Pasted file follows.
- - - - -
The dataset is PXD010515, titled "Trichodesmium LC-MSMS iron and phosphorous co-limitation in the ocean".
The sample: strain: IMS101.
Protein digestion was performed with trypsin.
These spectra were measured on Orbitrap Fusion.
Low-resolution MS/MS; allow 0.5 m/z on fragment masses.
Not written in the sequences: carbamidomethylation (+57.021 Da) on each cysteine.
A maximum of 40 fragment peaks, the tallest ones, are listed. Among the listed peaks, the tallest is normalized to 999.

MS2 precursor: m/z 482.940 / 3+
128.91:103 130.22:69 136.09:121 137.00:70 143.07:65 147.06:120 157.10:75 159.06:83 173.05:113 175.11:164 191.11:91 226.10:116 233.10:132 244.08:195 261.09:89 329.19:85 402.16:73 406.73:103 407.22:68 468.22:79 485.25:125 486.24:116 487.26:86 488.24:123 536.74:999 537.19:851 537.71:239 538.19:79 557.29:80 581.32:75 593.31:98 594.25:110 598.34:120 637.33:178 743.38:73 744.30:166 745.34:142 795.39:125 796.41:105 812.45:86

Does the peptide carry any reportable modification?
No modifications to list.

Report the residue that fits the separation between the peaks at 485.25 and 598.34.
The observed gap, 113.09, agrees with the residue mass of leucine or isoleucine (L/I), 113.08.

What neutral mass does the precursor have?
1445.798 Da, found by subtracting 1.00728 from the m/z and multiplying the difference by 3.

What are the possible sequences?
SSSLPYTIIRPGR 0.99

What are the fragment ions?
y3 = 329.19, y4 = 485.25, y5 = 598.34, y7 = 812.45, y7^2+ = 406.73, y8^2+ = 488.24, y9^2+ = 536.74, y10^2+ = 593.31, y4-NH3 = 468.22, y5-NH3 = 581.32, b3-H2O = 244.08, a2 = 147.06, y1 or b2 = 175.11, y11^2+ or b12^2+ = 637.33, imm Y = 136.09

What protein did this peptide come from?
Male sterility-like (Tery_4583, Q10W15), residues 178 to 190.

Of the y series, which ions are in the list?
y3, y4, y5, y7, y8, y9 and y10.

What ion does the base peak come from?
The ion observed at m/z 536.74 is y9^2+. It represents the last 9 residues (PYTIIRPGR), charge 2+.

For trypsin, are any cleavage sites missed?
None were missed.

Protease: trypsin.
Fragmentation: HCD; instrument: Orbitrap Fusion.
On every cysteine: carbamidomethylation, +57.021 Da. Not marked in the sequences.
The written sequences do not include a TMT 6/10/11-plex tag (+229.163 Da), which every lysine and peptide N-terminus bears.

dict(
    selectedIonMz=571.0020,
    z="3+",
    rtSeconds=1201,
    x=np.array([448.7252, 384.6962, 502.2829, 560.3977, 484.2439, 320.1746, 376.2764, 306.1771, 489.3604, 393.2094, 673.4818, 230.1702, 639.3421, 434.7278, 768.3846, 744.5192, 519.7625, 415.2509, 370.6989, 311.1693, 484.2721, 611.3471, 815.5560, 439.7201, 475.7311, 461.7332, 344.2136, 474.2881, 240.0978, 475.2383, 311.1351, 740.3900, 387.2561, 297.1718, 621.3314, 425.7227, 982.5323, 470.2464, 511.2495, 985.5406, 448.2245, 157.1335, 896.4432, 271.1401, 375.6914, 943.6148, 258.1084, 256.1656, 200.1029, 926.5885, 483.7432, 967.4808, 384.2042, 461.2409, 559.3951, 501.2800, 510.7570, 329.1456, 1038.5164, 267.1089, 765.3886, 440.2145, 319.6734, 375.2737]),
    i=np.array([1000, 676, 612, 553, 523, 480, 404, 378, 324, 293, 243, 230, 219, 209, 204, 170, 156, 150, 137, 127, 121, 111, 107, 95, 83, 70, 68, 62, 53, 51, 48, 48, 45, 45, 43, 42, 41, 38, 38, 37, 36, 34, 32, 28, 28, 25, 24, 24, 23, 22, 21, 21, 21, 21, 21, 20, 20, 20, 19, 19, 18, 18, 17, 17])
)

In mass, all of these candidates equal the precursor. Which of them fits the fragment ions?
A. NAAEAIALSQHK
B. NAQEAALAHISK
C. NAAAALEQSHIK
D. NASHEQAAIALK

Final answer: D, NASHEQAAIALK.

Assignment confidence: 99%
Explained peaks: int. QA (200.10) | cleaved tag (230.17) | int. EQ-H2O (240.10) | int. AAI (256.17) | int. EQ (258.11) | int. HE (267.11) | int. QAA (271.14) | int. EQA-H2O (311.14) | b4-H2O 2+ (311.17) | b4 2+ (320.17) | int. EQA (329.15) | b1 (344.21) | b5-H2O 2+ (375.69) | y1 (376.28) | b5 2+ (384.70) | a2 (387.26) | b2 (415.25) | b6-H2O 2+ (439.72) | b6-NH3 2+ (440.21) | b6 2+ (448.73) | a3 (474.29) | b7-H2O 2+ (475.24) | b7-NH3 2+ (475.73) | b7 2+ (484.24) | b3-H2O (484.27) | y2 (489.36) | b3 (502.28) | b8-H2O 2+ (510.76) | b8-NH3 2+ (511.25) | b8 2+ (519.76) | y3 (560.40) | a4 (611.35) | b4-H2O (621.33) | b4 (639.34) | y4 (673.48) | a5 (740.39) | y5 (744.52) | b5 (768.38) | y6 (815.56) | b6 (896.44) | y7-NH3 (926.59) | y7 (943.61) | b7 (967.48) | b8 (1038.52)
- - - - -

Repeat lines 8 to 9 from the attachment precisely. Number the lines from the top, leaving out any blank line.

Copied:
MS2 precursor: m/z 482.940 / 3+
128.91:103 130.22:69 136.09:121 137.00:70 143.07:65 147.06:120 157.10:75 159.06:83 173.05:113 175.11:164 191.11:91 226.10:116 233.10:132 244.08:195 261.09:89 329.19:85 402.16:73 406.73:103 407.22:68 468.22:79 485.25:125 486.24:116 487.26:86 488.24:123 536.74:999 537.19:851 537.71:239 538.19:79 557.29:80 581.32:75 593.31:98 594.25:110 598.34:120 637.33:178 743.38:73 744.30:166 745.34:142 795.39:125 796.41:105 812.45:86